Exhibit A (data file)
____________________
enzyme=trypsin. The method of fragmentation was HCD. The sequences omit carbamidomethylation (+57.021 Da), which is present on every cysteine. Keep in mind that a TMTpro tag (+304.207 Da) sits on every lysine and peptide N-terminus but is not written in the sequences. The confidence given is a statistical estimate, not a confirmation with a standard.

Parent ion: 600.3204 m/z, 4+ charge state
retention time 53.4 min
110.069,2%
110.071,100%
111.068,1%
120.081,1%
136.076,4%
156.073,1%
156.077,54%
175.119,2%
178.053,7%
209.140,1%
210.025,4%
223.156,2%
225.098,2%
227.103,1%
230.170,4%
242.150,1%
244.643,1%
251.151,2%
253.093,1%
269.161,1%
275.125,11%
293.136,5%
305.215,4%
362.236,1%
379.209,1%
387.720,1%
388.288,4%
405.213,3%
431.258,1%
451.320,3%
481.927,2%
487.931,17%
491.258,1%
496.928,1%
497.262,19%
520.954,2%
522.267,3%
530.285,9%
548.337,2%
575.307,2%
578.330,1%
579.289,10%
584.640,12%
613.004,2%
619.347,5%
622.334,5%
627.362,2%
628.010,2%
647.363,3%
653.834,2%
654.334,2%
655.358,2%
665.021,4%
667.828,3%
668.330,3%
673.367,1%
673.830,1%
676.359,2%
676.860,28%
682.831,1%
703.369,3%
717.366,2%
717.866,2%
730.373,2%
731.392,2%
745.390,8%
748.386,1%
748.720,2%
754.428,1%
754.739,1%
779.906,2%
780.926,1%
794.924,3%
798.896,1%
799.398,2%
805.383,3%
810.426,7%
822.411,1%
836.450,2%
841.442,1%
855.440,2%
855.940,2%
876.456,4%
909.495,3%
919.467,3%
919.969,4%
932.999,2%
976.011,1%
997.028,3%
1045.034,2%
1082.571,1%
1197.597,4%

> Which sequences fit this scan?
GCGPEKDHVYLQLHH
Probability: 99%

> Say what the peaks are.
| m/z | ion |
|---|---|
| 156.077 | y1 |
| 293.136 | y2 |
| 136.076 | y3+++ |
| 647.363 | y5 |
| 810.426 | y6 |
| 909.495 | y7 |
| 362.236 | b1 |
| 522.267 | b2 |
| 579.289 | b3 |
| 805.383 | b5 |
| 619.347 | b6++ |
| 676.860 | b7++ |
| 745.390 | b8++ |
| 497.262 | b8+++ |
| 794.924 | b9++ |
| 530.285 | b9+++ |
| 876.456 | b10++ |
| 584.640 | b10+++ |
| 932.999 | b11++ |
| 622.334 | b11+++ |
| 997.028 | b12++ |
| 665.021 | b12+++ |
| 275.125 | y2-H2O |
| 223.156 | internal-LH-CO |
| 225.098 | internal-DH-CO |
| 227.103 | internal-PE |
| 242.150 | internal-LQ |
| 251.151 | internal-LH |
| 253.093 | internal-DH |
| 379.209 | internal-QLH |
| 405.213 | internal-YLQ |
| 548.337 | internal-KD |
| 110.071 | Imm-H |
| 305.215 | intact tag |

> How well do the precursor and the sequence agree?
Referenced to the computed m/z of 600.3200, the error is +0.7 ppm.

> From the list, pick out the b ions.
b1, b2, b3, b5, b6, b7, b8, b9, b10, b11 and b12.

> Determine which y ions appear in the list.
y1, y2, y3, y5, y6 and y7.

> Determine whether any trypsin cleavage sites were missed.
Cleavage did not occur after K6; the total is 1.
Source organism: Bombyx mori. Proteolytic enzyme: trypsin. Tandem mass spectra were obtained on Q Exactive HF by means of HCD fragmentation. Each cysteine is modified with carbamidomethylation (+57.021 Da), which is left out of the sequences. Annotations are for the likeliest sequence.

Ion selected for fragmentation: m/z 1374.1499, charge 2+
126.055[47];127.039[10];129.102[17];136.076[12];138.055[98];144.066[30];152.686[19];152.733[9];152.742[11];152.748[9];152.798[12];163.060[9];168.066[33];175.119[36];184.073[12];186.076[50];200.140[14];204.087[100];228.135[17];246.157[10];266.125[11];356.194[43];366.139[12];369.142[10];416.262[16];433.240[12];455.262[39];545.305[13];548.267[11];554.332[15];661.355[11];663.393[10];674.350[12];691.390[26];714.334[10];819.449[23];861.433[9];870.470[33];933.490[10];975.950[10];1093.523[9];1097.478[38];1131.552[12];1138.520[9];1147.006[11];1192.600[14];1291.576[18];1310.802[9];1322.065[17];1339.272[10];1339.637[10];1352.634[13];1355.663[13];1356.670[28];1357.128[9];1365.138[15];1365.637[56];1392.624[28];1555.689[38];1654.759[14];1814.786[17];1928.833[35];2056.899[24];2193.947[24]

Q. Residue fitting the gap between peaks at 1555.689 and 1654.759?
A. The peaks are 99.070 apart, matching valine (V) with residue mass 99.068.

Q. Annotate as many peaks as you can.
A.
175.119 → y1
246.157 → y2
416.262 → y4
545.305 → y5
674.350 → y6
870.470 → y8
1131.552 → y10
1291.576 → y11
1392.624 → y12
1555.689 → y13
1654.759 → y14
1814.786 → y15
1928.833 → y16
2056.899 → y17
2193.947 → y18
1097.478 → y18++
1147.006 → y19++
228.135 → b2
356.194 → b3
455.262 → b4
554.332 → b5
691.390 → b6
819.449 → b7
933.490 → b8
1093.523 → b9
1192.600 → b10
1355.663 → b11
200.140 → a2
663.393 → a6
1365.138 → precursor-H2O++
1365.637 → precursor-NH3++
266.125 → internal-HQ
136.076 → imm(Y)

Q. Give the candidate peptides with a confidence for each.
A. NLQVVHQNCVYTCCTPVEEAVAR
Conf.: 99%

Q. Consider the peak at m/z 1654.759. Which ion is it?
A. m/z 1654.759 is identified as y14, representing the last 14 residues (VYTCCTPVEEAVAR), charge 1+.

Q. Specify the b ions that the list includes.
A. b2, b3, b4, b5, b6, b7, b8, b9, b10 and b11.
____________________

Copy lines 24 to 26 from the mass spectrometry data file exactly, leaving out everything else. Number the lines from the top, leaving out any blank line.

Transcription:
275.125,11%
293.136,5%
305.215,4%